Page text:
Python Variables and Types

Primitive Python types are string, integer, float, bool, and None.

Python uses camel_case for variable names.

Type annotations are optional in Python, but help other programmers and your linter to understand your code.

name: str = "John Doe"
phone_number: str = "0800 101 101"
age: int = 23
temperature: float = 25.5
is_true: bool = True
is_false: bool = False
non_existent: None = None

also_an_int = 30

We can print out most Python variables using print(). We can take input as a string using input().

format method and f-strings are helpful for debug output. The format language has a lot of possibilities, as found in the documentation.

# single and double quotes are both fine for Python strings

print('Hello world!')
name: str = input("What's your name?")

greeting: str = "Hi there, {name}".format(name=name)

print(greeting, end=" ")
print(f"Indeed your name is {name}")

We can generally convert between types in Python by using the function with the name of that type.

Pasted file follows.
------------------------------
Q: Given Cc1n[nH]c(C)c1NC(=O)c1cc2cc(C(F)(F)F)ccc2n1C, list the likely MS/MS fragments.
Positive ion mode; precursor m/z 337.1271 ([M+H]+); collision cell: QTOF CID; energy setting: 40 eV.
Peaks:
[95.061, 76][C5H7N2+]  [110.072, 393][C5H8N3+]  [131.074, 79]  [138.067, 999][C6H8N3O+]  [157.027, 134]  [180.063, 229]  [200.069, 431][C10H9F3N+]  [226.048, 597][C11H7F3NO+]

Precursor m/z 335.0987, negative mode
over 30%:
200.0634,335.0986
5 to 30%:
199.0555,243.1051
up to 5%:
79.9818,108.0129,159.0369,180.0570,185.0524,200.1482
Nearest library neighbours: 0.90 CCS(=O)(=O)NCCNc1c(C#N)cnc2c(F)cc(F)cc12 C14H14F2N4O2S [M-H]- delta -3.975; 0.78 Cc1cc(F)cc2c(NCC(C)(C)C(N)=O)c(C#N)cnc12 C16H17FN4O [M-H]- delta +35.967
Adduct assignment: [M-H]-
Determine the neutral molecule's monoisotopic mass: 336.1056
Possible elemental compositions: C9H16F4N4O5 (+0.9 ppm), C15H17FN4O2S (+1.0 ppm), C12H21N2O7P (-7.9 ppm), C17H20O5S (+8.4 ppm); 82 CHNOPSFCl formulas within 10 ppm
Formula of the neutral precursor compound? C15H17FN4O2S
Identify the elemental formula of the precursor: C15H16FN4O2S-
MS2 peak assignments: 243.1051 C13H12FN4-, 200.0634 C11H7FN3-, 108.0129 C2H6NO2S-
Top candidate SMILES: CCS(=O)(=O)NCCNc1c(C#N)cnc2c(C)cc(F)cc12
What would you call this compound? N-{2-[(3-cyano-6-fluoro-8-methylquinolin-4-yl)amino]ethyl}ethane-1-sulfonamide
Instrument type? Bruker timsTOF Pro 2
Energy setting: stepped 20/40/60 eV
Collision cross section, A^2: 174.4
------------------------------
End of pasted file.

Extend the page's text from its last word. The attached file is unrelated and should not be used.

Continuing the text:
We can use type() to check that these conversions are successful.

# most conversions are between string and some other type
num_str = "101"
num = int(a)
boo_str = "True"
boo = bool(true_str)


Knowledge Check

What do each of the type() and print() calls output?

a = "hello"
b = None
c = "12"
d = False




Write a program which prompts a user to enter their name, age, and hometown, then prints those details back to them. For example:

Name: Frank
Age: 30
Hometown: Dorking, Surrey, UK

Extension 1: Convert the Age input into a number before printing it.

Extension 2: Print out the type of each of the variables you used.